Monday, August 20. On the 16th we received an authentic report about the surrender of Japan, and the destruction caused by the atomic bomb. Since then we had interesting days. It was with interest that we watched our O.C. Lt Col. White hand over the parade to Lt Col. Field at 0800hrs, and with Commander Wornell of the R.N. meet Wada, our C.C., and demand an audience. It was granted, and later we heard the report that Japan had surrendered.

See note about thanksgiving service, hoisting of colors, etc., and services of yesterday with over 100 at Holy Communion alone. Strong led in the morning, Bennett held a Scotch Communion at 1145, and Davies and I conducted evening service, and I held a Communion service at the close. Later a concert was held outside the hall.

Broadcasts were coming in at 7pm, 9pm, and 10pm. News about Japanese delegates reaching Manila, etc. Many of our officers are away to Stanley today, to see relatives. We await their return with interest. I sent word to Nurse Leslie of Queen Mary Hospital staff, enquiring for my little Chinese nurse Ruth Caswell (or Lou). I also sent Yen 100.

Thursday, August 23. News broadcasts daily which we are glad to receive. We learn of the Japanese surrender, occupation of Japanese mainland, etc. Now we hear that a relieving force is headed for Hong Kong. We expect them within the next few days. The local C in C has assured us of European food, but to date we are still getting rice and greens for our meals, and now our stomachs are reacting against such stuff. I suppose it is largely due to our nervous condition. Everyone is keyed up to a very high pitch. If they do not give us good food today at noon, our senior officers are making other arrangements for good food so the situation may be changed with the next few days.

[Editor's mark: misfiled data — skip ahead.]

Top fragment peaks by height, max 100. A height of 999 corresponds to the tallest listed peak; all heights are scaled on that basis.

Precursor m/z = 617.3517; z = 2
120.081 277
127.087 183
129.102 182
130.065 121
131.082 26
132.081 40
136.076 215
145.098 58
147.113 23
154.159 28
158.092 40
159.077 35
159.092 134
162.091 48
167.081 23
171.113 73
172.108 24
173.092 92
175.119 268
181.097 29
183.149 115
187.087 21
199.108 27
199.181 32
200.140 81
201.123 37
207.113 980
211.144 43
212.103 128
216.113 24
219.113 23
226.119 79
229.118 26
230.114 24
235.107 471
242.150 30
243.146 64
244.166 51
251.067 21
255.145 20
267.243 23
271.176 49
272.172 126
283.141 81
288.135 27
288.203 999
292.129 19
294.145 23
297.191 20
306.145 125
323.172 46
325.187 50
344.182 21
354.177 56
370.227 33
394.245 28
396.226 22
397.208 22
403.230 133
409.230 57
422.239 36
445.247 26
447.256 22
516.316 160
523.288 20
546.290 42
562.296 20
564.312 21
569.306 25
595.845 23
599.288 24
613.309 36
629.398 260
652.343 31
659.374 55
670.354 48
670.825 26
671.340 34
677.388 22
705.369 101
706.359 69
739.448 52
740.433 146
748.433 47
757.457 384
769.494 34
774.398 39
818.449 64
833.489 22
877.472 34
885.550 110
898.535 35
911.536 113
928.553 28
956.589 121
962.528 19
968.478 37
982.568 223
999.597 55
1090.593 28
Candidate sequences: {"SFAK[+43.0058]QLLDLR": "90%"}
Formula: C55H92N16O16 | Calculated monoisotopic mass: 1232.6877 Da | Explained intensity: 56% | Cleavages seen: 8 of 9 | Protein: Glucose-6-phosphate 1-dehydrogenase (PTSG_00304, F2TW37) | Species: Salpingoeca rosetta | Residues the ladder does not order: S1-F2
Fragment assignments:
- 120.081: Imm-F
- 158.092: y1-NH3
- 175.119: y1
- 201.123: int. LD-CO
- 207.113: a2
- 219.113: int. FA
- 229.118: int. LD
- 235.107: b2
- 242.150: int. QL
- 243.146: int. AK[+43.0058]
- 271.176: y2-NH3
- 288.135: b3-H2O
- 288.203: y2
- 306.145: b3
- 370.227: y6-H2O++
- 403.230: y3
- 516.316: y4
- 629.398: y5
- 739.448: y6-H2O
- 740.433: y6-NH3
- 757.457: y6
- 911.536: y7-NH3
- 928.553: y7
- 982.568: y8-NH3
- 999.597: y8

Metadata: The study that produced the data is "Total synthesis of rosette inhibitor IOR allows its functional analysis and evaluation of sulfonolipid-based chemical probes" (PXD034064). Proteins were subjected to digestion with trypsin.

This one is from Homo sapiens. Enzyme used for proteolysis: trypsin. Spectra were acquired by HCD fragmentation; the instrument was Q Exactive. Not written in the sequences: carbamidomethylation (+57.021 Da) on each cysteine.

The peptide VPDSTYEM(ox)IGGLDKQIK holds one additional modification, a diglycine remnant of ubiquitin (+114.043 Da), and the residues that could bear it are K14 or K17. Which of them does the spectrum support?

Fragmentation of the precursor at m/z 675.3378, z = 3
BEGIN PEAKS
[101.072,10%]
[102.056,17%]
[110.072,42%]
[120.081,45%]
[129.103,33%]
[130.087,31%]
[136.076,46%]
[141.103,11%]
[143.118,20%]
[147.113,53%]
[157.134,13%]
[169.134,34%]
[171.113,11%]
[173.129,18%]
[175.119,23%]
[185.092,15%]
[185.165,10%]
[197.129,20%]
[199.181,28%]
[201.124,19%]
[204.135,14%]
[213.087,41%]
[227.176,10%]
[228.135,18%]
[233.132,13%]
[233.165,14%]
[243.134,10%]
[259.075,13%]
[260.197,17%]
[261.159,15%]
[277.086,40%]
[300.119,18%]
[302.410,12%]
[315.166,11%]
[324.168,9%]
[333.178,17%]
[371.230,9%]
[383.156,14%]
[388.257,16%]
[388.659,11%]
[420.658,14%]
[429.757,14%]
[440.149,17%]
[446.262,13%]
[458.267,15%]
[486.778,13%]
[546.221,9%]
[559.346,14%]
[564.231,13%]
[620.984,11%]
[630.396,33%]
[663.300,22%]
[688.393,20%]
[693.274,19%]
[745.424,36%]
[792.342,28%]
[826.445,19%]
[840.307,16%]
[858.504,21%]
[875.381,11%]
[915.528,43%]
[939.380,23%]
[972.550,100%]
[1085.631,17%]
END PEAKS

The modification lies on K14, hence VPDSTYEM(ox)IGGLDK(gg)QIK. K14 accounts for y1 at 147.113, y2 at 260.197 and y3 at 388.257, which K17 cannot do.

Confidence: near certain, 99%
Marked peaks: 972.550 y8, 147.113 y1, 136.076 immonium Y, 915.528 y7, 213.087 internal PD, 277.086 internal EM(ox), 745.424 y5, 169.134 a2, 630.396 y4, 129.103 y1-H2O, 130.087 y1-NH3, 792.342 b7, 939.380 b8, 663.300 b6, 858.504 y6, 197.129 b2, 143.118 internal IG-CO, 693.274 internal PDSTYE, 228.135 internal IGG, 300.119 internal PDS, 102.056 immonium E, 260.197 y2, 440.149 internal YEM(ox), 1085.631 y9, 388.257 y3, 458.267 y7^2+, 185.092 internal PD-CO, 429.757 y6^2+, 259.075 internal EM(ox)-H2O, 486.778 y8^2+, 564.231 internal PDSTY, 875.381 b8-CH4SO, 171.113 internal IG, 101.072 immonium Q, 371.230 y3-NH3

I have been ill with a cold for the past few days, and have been in a good sweat. I am feeling much better today. Rumour has it that we are to be taken to Manila before going home. We do know that we will get proper treatment before going home, as we are now - a bunch of scarecrows.

I still weigh 128 1/2 lbs.